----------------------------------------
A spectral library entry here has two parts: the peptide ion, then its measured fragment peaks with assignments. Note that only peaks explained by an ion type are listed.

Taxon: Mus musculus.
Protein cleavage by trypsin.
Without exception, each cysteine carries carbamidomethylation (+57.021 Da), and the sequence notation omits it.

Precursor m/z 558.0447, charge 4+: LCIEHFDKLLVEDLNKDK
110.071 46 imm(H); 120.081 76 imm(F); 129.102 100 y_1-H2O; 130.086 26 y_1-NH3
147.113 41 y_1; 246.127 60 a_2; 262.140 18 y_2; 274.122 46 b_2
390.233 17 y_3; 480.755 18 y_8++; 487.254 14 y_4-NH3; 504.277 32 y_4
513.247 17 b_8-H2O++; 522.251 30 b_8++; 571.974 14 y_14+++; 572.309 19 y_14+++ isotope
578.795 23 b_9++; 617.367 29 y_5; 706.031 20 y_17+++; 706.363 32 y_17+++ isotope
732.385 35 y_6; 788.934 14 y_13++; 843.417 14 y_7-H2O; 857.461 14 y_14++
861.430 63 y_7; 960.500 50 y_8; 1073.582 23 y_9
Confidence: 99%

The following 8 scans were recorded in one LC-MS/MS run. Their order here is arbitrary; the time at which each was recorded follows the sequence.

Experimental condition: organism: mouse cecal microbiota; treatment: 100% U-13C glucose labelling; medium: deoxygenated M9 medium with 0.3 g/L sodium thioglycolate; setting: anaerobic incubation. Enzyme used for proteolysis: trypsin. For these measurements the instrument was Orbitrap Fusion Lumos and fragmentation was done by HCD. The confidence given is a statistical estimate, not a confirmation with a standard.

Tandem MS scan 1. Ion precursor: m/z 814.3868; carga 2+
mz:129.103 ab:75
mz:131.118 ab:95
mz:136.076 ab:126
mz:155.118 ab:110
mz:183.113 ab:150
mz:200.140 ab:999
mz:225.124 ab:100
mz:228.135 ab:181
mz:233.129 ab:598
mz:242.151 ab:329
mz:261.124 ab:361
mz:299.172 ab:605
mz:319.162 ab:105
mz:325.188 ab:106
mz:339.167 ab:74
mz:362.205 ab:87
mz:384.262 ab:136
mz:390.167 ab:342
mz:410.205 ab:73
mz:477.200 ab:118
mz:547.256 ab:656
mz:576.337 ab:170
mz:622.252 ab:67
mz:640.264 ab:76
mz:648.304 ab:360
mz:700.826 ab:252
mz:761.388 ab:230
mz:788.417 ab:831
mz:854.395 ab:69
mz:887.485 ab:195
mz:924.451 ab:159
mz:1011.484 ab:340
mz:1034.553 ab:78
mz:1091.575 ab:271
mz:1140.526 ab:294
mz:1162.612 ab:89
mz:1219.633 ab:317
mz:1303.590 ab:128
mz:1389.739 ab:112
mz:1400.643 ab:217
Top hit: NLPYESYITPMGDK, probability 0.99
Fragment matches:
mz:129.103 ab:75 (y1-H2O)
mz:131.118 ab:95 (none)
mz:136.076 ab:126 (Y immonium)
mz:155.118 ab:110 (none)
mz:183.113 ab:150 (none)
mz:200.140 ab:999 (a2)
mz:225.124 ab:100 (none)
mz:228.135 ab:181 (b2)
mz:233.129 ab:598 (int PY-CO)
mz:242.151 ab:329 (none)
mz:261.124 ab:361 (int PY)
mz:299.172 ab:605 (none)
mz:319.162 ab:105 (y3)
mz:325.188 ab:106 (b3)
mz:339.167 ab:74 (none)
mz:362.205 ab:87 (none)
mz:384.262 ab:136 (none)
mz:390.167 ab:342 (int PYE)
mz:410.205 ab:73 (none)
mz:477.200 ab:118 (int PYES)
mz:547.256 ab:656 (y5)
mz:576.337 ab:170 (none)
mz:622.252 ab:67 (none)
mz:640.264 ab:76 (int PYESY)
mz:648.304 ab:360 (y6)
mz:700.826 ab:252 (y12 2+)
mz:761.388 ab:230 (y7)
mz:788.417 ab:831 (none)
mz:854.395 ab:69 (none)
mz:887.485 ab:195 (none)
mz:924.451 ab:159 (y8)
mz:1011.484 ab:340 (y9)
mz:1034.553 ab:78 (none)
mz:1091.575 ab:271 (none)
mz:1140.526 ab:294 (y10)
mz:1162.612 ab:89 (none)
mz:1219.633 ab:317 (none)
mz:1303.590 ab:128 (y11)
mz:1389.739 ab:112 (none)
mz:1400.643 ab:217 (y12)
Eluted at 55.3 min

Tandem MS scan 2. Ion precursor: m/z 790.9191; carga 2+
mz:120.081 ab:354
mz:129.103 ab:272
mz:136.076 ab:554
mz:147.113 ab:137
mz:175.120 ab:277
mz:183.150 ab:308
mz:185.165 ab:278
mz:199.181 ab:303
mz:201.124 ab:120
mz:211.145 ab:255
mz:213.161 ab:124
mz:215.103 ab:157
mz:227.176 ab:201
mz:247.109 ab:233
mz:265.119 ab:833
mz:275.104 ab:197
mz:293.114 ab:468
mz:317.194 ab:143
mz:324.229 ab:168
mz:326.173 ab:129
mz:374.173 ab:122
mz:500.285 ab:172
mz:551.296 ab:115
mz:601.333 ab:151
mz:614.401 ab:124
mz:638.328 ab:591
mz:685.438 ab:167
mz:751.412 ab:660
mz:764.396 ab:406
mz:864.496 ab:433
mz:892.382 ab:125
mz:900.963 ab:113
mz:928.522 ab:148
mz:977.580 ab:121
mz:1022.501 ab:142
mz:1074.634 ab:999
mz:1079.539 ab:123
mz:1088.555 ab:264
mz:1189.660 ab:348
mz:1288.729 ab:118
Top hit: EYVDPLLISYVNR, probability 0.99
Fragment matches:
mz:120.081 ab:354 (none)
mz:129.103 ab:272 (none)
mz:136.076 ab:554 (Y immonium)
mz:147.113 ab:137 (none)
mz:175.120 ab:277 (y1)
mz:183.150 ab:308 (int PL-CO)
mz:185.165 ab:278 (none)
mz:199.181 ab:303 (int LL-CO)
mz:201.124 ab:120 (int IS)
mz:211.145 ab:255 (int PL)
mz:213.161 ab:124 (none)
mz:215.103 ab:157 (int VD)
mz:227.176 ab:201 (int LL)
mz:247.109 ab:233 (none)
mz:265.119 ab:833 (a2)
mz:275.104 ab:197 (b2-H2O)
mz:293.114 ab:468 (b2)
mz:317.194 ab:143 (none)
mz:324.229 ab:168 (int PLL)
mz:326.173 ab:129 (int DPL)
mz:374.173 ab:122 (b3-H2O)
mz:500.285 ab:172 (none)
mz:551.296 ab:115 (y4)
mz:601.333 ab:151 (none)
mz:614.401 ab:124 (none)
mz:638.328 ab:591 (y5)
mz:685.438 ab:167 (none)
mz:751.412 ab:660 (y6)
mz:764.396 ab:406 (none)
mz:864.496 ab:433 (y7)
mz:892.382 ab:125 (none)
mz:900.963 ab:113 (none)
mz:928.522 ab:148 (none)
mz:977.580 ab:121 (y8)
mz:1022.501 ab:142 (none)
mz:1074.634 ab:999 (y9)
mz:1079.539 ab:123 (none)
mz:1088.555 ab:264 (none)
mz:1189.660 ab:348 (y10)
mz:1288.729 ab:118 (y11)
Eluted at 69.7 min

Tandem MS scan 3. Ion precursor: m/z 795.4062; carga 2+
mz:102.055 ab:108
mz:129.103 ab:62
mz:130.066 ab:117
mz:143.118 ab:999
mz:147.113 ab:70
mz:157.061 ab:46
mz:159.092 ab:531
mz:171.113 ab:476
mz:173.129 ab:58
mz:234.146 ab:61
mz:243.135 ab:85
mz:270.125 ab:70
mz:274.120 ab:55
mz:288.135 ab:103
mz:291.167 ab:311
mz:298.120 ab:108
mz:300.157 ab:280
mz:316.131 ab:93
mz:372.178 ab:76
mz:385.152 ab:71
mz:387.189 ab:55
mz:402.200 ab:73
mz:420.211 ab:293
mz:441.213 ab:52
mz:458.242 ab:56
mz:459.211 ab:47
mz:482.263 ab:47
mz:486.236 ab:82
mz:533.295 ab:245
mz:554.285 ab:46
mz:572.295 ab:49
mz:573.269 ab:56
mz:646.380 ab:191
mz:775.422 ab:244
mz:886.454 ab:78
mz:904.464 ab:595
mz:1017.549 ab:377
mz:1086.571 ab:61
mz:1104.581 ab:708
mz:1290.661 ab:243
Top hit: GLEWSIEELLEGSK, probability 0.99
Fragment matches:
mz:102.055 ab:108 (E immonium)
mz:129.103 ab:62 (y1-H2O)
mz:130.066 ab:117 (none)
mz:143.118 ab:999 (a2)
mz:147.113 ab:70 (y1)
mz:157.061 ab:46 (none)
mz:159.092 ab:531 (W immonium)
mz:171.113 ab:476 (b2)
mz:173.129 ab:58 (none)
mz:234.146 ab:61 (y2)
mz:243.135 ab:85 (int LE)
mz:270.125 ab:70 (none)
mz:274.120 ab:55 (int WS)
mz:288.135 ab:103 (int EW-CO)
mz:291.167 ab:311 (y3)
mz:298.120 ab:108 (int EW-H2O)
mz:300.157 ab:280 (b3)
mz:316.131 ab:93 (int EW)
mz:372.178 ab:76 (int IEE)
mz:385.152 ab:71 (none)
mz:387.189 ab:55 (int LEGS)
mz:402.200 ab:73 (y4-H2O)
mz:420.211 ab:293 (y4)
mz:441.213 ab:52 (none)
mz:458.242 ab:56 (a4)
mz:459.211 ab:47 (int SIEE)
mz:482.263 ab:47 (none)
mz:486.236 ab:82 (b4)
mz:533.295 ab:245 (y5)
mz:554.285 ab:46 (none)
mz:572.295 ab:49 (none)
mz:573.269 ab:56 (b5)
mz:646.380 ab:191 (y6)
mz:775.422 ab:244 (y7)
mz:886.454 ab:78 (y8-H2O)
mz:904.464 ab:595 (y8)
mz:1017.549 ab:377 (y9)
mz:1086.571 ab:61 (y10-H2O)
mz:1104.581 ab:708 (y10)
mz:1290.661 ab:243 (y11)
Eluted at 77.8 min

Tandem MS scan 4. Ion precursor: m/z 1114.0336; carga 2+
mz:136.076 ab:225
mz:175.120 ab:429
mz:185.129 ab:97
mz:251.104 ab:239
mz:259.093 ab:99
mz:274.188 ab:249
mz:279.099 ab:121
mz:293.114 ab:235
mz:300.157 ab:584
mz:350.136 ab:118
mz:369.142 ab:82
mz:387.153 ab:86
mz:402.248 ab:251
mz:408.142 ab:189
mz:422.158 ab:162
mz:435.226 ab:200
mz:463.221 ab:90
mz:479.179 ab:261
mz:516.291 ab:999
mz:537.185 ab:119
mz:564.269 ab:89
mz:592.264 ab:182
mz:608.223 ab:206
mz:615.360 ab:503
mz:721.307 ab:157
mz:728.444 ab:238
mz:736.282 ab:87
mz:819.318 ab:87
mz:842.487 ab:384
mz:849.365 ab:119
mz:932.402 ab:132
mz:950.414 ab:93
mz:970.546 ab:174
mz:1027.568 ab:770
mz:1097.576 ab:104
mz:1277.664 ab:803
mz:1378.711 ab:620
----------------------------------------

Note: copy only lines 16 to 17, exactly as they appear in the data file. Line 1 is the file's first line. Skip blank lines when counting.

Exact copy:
Tandem MS scan 1. Ion precursor: m/z 814.3868; carga 2+
mz:129.103 ab:75